Rather than leaning on Wilson and others to score from the outside, the Jayhawks pounded it inside to McCormack over and over during the past two games, hoping to take advantage of his hot hand and clear size advantage against the Sooners and Cowboys.
It worked. And McCormack combined for 41 points on 18-of-32 shooting.
Wilson salvaged the OU game with a couple of huge 3-pointers late and 11 rebounds. He was not as fortunate in the OSU loss. But, for the most part, he did take the shots when they were there and he threw it into McCormack when that was the smarter play.
I wondered for a minute if it was OSU’s zone that caused Wilson some discomfort. But he worked pretty well from the high post, and one of his better plays of the night came when he caught a soft pass at the free throw line and immediately turned and drained a quick shot for two points. No thinking. No hesitation. No stress. Just an athlete making a quick play.
That was different from how Wilson looked when he shot the 3 against Oklahoma State. On most, if not all, of his 3-point tries against the Cowboys, Wilson looked more like he was thinking about shooting rather than catching it and letting it fly in rhythm and with confidence.
Had just two of Wilson’s four 3-point tries fallen instead of bouncing out, KU very well may have won the game and Wilson would have added another double-digit scoring night to his game log. So it’s not as if this is some kind of major situation that’s developing.
It might take some time for Good Jalen and Good Dave to figure out how to play well at the same time, but, provided they do, the Jayhawks will be better off in the long run with both of them having the experience of carrying the load offensively.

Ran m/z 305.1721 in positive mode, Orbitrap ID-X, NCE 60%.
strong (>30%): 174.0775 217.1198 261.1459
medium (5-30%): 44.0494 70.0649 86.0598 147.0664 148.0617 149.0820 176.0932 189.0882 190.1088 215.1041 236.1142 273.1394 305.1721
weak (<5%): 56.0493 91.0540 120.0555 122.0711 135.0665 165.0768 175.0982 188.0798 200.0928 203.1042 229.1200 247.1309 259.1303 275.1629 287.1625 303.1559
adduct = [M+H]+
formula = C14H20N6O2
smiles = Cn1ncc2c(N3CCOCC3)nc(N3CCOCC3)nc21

The bigger thing to watch is Wilson’s mindset. As long as he keeps hitting the glass and defending — his work as a team defender on Tuesday night was far superior to that of his individual defense and he, like many of his teammates needs to be better as a transition defender — he’ll continue to be out there.
He was on the bench for the 6- or 7-minute stretch of the OSU game when KU stormed back from down 16 to take a 3-point lead in the final 10 minutes. But that probably had as much to do with what Bryce Thompson and Tristan Enaruna were doing as it did what Wilson wasn’t.
More and better energy is always going to be the answer for any player in a slump, even one as small as the one Wilson’s in right now.
And bringing it consistently in that department might lead to easier baskets on a couple of possessions or better overall feel and rhythm when he does decide to let his jumper fly.
The smart money is on Wilson delivering a strong bounce-back game in the very near future, perhaps as soon as Saturday versus Iowa State or on Big Monday at No. 2 Baylor.
Now that he has established himself as one of KU’s top players and go-to scorers, he’s going to get that kind of attention from opposing defenses.
But as long as he’s willing to work through the time it takes to adjust to that, which appears to be what’s happening now, the expectations for Wilson to continue as one of KU’s top players and most reliable weapons should remain right where they are.